• Severe weakness
  • Symptoms that get worse after getting better
  • Fever over 104 degrees Fahrenheit

Here's some more important info on the flu and how to stay healthy.

Common Questions

Is the Flu a Virus?

Yes. The flu is a viral respiratory illness caused by the influenza virus. There's no cure for viral illnesses — for most people, they simply need to run their course, per the National Library of Medicine. If you're at high risk for complications from the flu, your doctor might prescribe antiviral medications to shorten the duration and severity of your symptoms.

Are Fevers Contagious?

Fevers themselves aren't contagious. But they're a sign your body is experiencing an illness that could be contagious, like the flu.

"Fever could correlate to viral burden," Dr. Bhayani explains. "In essence, the immune system is in an all-out battle to fight the virus as your cells produce inflammatory markers that cause fever."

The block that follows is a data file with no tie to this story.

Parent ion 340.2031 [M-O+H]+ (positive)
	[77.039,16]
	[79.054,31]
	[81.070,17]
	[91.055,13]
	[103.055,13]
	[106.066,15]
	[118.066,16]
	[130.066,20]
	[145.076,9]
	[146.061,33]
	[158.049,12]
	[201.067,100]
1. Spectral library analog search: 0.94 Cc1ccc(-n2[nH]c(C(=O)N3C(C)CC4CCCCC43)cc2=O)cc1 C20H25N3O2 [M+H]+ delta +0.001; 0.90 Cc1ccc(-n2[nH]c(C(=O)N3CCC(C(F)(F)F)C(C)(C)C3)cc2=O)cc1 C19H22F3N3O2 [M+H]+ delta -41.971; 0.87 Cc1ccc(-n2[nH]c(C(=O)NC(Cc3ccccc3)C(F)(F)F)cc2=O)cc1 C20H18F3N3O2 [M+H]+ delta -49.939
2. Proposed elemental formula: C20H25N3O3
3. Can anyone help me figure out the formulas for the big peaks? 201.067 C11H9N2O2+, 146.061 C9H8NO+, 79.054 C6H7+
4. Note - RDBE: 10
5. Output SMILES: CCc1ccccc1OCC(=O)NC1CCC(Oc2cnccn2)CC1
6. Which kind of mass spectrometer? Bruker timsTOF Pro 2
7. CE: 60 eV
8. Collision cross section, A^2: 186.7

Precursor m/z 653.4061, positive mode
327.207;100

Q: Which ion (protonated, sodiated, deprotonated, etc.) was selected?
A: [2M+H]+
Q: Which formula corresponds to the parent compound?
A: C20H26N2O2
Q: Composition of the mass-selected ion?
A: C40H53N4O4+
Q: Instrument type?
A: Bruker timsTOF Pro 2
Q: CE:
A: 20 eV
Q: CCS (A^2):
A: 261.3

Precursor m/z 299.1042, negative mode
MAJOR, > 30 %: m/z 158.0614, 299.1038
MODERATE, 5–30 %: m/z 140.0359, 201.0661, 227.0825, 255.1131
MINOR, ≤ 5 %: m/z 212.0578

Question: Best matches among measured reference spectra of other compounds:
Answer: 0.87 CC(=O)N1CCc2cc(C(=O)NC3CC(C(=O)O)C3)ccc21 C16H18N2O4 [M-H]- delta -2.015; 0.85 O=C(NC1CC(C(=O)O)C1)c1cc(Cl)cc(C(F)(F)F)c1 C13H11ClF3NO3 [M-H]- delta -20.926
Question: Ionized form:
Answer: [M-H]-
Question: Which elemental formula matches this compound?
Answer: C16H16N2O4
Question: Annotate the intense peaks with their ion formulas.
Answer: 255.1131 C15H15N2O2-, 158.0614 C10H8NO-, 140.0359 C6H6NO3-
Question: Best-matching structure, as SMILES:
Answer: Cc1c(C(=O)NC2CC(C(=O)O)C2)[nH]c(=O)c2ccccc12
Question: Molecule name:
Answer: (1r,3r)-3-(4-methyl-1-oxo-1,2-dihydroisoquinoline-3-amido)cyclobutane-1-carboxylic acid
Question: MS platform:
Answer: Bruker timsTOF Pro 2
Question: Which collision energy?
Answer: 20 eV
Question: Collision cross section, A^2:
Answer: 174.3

Experts recommend staying home and limiting contact with other when you have a fever. Once your temperature goes back to normal (without taking fever-reducing meds), it's safe to assume that your body has fought off the illness and that you're no longer contagious, says the Cleveland Clinic.

Can You Get the Flu Twice in One Season?

It's possible, but unlikely, Dr. Bhayani says. Multiple strains of the flu typically circulate at the same time, so you could potentially catch one strain and then catch another later in the season.

Getting a flu shot can help you stay protected, though. "Usually the influenza vaccine contains several predominant strains for the upcoming flu season," which can help reduce your chances for getting sick, says Dr. Bhayani.